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Intuition

This goes against our intuition because we think of suprema as being 'big' and infima as being 'small'. The crux is that suprema are the 'least big big thing', and when anything is big $-$ as is the case compared to the empty set $-$ then the 'least big big thing' is the smallest thing you can have!

More precisely

Given a set $X$ equipped with some ordering $\le$, and some subset $Y \subseteq X$, we can define $\sup(Y)$, if it exists, to be an element $s \in X$ such that:

1. $y \le s$ for each $y \in Y$; and
2. If $y \le t$ for each $y \in Y$, then $s \le t$.

Why define it like this? Well (1) says it's an upper bound, and (2) says it's a least upper bound. (That's what a supremum is: a least upper bound.)

So what about when $Y = \varnothing$? Then (1) is satisfied trivially, since $\varnothing$ has no elements; and similarly (2) is only satisfied if $s$ is a minimal element of the set $X$. [Stare hard at (1) and (2) to see why these are the case.] So when $X$ is taken to be the (extended) real line, this gives $\sup(\varnothing)=-\infty$.

The same goes for $\inf(Y)$ and $\infty$.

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In addition to the reasons mentioned above about it making things easier, it also makes sense intuitively if you think about how each is defined. The supremum is the lowest upper bound on a set, so, since any real number is an upper bound on the empty set, no real number can be the lowest such bound (If x is that bound, then x - 1 is a lower upper bound.) Thus, it is defined to be $-\infty$ -- less than any real number, and similarly for the infimum.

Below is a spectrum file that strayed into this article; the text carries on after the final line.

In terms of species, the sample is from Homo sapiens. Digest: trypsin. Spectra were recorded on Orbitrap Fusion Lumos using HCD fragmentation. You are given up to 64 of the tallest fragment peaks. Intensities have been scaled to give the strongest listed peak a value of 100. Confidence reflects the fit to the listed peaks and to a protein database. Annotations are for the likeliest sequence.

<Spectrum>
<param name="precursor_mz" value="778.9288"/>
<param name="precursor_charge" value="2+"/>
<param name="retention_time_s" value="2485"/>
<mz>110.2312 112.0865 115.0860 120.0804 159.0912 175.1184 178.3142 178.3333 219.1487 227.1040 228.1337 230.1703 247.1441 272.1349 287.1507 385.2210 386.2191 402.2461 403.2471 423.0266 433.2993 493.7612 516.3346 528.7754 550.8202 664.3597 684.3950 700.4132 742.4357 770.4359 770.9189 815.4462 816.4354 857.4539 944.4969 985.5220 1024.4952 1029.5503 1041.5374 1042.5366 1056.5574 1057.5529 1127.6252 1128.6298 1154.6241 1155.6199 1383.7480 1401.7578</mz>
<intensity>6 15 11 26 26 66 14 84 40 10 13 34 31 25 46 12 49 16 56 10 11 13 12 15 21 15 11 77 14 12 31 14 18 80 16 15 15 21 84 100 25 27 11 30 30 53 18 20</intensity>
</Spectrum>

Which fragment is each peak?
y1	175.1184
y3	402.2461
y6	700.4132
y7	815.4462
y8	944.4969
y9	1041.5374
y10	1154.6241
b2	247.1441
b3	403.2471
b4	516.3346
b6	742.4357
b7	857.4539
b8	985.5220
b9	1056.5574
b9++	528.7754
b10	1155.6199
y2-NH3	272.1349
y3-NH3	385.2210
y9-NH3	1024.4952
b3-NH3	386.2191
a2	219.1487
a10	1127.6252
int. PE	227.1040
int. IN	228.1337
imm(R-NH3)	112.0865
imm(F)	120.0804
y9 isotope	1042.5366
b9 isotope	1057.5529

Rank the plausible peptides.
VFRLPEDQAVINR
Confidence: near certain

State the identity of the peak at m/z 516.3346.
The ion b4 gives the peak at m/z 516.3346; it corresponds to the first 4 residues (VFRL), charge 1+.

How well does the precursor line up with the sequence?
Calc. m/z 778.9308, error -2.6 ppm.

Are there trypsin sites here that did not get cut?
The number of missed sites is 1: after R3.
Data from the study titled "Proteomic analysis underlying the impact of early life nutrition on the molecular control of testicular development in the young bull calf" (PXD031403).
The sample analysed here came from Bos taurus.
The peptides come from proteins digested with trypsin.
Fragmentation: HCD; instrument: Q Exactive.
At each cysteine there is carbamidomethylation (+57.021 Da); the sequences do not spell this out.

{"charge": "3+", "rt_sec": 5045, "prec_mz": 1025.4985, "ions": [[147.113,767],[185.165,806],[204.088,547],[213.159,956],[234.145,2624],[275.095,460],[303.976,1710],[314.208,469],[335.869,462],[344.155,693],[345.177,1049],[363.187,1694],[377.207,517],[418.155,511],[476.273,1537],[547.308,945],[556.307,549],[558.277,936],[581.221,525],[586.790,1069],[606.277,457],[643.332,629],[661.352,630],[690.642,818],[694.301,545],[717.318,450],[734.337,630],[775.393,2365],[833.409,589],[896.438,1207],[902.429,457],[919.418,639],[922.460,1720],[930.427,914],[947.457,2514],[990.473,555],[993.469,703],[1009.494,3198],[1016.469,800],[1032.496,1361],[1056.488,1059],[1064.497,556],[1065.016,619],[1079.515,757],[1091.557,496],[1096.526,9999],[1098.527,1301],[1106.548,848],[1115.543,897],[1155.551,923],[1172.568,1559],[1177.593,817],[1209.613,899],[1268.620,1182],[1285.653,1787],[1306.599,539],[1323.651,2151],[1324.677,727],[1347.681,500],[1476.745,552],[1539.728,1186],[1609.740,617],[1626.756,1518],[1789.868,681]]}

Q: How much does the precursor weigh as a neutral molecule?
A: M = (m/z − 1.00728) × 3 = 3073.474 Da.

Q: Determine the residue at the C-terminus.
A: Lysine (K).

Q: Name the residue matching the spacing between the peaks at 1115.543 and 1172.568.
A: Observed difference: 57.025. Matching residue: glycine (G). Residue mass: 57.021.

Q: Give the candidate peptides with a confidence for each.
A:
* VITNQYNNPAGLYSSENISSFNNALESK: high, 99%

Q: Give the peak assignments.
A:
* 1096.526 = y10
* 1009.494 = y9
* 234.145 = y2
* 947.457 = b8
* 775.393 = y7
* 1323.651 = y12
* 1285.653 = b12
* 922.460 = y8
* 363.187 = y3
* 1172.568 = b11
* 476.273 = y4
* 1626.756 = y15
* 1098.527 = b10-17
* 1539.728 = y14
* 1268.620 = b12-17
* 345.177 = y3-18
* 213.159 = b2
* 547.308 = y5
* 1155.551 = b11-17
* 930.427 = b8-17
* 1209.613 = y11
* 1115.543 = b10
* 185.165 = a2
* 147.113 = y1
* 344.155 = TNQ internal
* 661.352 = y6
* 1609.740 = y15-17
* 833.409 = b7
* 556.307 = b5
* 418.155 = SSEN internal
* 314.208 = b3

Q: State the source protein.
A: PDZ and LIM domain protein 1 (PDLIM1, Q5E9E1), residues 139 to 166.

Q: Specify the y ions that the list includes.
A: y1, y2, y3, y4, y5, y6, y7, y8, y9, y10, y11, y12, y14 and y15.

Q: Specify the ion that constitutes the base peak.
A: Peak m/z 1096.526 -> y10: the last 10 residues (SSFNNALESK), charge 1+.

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As robjohn says, for sets $A$ and $B$, we want $\sup (A\cup B) = \max(\sup (A), \sup (B))$. If $B=\emptyset$, then we have $$\sup (A) = \max(\sup (A), \sup (\emptyset)).$$ In other words, $\sup (\emptyset)$ must be the identity element for the binary operation $\max$, which is $-\infty$. Dually, $\inf (\emptyset)$ must be $\infty$.

The nice thing about this viewpoint is that it generalizes immediately to complete lattices! The empty join is the least element and the empty meet is the greatest element.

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This is an example of "vacuous implication", and as such it's sometimes easier to turn the question around and ask "what if it weren't so?" That is, what if $\sup \emptyset = s \in \mathbb{R}$ were not $-\infty$? This would mean that no $t < s$ could be an upper bound for $\emptyset$, which in turn implies that:

for any $t < s$, there exists an element $x \in \emptyset$ such that $t < x$.

But that property is impossible, as there is no element in $\emptyset$. This means that, should we desire to assign a "numerical" value to $\sup \emptyset$, it must be less than every element of $\mathbb{R}$, and that's what $-\infty$ is intended to mean. The same logic applies to $\inf \emptyset$, but with all ordering relations reversed so it must be larger than every real number, hence $\infty$.